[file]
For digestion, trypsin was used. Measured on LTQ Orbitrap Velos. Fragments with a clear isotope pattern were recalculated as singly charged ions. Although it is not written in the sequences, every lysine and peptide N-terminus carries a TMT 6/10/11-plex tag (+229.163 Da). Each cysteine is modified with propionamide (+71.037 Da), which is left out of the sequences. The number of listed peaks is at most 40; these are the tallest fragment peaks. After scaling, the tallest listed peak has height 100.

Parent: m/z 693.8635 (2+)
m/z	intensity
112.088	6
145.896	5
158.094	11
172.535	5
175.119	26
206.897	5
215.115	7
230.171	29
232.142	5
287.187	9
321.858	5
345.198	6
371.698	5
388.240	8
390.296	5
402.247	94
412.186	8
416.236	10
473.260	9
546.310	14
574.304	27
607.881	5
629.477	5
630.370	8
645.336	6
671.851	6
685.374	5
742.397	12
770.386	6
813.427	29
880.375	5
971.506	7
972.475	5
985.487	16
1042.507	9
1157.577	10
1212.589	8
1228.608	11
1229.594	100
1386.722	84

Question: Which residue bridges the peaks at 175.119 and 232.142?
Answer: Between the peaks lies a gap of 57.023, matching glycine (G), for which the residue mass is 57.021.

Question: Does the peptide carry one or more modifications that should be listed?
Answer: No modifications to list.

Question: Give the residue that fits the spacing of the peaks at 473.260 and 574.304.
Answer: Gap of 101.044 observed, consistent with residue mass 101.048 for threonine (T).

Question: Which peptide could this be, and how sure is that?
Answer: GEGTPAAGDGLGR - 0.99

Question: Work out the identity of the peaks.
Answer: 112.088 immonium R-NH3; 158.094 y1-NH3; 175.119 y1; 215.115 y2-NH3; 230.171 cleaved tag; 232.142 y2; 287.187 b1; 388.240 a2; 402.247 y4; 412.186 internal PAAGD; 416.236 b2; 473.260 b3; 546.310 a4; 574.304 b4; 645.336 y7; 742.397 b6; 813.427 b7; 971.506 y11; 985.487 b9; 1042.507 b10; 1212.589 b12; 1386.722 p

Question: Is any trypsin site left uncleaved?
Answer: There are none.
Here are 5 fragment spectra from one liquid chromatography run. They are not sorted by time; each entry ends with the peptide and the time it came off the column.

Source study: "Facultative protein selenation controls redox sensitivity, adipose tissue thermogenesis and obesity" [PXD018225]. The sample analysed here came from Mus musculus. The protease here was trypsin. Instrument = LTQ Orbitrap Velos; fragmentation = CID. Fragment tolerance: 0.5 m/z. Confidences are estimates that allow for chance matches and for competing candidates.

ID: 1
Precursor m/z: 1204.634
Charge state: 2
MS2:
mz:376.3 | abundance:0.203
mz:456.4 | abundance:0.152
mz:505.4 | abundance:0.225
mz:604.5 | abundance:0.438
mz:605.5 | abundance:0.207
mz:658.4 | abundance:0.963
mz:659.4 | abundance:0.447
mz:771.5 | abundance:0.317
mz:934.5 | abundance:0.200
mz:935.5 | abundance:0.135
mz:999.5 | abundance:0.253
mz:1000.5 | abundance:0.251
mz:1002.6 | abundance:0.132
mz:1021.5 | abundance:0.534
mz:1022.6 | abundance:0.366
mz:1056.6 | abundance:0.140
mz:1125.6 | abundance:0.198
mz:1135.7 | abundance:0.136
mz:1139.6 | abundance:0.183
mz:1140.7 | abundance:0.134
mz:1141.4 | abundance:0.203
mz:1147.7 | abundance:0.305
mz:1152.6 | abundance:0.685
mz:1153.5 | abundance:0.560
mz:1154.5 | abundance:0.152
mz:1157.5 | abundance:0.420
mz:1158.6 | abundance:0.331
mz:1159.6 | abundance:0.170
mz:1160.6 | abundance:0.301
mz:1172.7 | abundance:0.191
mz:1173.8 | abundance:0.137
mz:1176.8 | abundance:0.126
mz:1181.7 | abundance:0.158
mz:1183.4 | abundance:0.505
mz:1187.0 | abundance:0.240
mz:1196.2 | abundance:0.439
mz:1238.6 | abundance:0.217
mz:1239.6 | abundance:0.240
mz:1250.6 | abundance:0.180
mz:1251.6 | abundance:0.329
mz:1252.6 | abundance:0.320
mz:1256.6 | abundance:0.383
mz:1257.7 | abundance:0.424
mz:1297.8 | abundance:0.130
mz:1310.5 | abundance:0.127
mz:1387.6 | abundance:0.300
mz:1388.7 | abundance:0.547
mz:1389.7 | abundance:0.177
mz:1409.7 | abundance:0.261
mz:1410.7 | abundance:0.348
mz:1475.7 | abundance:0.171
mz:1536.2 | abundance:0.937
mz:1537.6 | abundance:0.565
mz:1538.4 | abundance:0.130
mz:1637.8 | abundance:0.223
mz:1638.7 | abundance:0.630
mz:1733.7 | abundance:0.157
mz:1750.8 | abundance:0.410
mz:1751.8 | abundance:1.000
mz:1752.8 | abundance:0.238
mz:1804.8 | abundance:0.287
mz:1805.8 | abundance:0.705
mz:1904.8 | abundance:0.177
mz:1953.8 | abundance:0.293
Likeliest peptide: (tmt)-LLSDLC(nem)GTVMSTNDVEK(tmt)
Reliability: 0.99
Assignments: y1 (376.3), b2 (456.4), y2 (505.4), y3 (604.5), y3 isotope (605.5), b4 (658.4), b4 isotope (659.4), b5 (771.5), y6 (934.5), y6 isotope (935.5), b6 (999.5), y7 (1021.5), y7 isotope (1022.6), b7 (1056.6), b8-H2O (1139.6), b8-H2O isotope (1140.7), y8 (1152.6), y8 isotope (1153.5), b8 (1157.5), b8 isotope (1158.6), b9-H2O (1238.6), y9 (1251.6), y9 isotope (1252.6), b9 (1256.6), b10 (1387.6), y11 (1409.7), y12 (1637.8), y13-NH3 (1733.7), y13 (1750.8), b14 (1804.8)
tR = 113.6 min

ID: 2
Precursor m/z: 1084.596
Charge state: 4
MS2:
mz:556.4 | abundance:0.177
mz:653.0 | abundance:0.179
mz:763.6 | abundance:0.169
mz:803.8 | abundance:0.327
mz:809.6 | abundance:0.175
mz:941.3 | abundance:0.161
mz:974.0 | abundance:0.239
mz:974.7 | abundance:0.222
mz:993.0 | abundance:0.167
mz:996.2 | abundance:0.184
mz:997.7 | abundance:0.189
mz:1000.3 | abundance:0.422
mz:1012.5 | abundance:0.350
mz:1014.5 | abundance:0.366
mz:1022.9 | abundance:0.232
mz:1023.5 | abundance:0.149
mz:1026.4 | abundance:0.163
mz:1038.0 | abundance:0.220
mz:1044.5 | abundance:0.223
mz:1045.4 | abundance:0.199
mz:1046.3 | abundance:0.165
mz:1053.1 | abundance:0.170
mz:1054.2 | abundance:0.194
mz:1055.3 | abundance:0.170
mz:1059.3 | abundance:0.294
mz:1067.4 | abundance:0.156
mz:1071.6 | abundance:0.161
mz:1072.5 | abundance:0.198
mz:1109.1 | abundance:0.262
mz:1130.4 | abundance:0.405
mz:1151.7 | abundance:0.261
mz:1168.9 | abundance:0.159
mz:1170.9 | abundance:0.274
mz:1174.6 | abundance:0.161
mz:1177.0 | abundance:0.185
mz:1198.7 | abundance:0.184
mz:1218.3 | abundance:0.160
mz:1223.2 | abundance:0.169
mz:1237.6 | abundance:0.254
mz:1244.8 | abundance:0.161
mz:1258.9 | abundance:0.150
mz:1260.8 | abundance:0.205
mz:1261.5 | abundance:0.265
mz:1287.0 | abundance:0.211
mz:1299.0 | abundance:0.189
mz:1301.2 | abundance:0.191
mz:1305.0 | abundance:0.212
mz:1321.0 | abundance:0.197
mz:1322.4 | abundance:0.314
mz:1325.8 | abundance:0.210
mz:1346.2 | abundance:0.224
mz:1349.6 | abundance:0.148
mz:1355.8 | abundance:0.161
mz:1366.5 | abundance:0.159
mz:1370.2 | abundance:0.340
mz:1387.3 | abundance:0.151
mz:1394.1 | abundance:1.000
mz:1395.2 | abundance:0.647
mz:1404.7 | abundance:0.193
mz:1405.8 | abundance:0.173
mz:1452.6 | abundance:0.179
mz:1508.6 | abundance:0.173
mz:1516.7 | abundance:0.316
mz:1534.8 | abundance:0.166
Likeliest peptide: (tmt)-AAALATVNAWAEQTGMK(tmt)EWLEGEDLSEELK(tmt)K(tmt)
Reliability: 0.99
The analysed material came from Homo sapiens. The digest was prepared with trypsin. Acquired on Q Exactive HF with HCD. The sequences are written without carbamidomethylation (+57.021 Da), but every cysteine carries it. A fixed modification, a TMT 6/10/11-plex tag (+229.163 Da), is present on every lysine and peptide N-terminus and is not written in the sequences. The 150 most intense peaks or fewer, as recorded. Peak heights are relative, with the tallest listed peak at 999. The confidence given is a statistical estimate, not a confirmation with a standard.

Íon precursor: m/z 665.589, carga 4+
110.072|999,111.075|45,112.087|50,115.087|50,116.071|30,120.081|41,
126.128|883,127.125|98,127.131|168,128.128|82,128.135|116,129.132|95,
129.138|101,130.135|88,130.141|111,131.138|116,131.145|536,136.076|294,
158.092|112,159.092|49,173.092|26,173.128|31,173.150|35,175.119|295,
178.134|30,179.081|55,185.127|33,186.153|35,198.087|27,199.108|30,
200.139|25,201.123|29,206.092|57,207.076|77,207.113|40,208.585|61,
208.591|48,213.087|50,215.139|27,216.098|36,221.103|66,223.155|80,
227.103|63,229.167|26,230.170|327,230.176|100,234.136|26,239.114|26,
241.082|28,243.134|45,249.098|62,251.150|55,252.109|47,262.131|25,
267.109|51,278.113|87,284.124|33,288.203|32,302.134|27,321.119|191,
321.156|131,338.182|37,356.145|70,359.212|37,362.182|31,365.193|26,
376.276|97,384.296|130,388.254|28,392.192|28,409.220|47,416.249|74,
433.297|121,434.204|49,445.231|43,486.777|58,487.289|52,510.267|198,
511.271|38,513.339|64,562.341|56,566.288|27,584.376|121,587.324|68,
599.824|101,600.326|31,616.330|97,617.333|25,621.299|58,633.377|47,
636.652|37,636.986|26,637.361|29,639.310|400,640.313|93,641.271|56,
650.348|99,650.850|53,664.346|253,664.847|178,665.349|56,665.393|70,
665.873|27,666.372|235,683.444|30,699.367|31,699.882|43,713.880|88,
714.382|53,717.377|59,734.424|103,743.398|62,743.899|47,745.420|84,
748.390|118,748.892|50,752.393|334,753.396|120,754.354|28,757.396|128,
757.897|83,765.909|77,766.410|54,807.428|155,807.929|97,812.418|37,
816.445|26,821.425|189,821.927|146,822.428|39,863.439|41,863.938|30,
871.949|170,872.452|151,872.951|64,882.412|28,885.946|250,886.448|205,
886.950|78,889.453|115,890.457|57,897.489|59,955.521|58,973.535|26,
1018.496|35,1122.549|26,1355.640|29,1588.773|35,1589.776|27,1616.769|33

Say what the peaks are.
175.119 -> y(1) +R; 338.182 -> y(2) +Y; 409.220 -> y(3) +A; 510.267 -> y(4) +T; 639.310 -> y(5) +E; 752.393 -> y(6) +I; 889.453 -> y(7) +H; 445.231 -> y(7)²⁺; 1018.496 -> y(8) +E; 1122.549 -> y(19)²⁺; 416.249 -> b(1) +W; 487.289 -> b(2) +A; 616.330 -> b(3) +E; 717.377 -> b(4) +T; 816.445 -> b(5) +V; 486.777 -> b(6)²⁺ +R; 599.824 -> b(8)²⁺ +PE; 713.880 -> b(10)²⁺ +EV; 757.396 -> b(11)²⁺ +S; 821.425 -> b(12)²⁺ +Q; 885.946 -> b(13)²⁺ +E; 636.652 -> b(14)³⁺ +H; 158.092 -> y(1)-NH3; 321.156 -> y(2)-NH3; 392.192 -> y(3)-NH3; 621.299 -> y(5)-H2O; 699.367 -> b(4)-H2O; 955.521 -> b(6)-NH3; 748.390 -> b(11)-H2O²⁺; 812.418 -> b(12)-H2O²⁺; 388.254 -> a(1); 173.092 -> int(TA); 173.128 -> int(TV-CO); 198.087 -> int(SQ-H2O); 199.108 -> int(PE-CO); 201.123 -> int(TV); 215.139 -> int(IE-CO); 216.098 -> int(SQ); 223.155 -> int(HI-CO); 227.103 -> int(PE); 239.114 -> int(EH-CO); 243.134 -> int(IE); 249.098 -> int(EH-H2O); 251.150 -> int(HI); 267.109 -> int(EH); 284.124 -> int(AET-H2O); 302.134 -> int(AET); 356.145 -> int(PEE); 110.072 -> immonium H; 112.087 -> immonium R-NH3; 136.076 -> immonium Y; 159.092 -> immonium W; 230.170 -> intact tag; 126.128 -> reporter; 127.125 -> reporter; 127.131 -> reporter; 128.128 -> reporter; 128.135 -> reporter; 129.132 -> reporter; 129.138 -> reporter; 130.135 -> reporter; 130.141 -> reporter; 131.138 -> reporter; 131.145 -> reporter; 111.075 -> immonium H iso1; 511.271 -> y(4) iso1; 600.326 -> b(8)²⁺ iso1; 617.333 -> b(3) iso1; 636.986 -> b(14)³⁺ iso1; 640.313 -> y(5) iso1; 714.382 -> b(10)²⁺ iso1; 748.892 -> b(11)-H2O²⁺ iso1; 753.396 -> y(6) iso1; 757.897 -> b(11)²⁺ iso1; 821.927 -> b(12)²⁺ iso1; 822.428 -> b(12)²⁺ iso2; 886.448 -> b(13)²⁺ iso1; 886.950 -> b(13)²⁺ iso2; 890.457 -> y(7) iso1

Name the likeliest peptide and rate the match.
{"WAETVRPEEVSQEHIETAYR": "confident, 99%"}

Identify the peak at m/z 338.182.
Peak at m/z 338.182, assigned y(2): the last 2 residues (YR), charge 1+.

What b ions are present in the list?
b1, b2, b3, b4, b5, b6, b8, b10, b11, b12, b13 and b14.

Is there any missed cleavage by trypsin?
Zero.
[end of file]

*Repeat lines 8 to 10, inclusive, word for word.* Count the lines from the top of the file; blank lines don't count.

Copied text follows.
175.119	26
206.897	5
215.115	7